Claustrofobia – I See Red
Rating: 2.5/5.0 – Drop the scale runs and make it shorter, and this would be a better album
Release Date(s): EU: 19.10.2009 | USA: Release date unclear
Anyone who’s ever been a guitarist knows that guy who shames you.Â Well, maybe not everyone, ’cause sometimes you are that guy who shames people, but for the most part, we all know that guy.Â He’s really good, I mean.. really good. He basically runs circles around the competition, he makes even your best work look like totally sloppy shit and if he doesn’t have a seriously out of control ego, you probably are trying like a madman to get him into your band, even though you’re embarrassed by how bad you are compared to him.Â Of course, what I never understood when I was younger was why so many of these guys worked at Guitar Center.Â Sure, these guys can play anything that you play back at you, but they can’t write.
Claustrofobia‘s guitarist is one of these guys.Â This guy is good.Â Actually, he’s not just good, he’s great.Â This man is one of those guys that you want in your band.Â I mean, the dude can seriously play.Â But does that make Claustrofobia‘s new record, and Candlelight debut, I See Red worth picking up?Â No.Â Instead, proving the rule of why guys who play like this work at Guitar Center, I See Red is an exercise in mediocrity.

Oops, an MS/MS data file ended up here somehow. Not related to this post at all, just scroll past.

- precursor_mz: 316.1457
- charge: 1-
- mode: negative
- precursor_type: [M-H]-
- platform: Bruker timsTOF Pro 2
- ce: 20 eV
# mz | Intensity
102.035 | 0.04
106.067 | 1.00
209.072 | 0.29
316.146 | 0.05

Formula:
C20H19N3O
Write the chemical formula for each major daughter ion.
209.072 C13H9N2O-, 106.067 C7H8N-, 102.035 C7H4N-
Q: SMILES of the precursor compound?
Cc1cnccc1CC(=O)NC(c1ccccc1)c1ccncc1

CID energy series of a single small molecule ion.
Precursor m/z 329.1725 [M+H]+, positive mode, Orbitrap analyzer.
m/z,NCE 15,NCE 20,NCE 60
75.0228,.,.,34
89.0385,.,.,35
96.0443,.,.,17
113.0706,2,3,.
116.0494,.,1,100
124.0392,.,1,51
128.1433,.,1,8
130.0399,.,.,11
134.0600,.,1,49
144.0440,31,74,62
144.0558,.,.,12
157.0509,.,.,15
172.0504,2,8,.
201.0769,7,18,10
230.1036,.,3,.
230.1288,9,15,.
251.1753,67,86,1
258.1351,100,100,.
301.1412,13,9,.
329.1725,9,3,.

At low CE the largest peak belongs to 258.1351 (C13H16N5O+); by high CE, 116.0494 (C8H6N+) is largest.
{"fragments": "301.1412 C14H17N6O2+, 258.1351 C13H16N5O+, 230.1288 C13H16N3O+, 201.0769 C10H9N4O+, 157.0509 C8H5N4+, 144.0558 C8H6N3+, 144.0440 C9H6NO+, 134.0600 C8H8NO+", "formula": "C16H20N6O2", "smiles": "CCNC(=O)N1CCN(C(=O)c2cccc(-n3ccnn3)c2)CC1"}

Claustrofobia has basically thrashy death metal in the vein of old Sepultura and Vader.Â Death metal as you know it, and not much more, is what you get from I See Red.Â The approach is mildly novel at points, relying on good technical riffs to interrupt what would normally be pretty straight forward thrash riffing.Â The sound is thick and the band is talented, and a markedly old school production (but still clean) brings out the drums in a way that doesn’t make them sound fake and over-produced, giving this record a good thickness that a lot of modern metal lacks.
On the other hand, this record is filled with riffs that don’t leave an impression and solos that are pretty much just any guitar teacher’s ideas of scale-runs.Â While tracks like “Tira de Meta” stand out, tracks like “Discharge,” “Our Blood” and “Warstomp” underwhelm the listener with their re-hashed riffs and prepackaged solos. The record does get markedly stronger as it goes on.Â But the guitar work that is supposed to impress and be interesting, is often just chromatic scales and intentionally dissonant approach for the sake of dissonance that doesn’t seem to serve any purpose or really fit into the particular idiom that the band has set themselves in.
There are definitely high points on this album and were this record half the length of what they released, I think it would be a much stronger album.Â Â To be honest, I was excited for this album when I first hear the technical approach that they were using at certain parts.Â But over time it began to blend together, and I was so distracted by the guitar work and unimpressed with the writing, that I think I lost that excitement.
Claustrofobia could be a markedly better band, if they would wander further into the technical side of things, and use each part of the song to their advantage.Â With players like they have, and a keen understanding of good rhythm, they could produce something that is far more unique than what I See Red offers.Â This band has practically unlimited potential, but unfortunately this album doesn’t showcase it.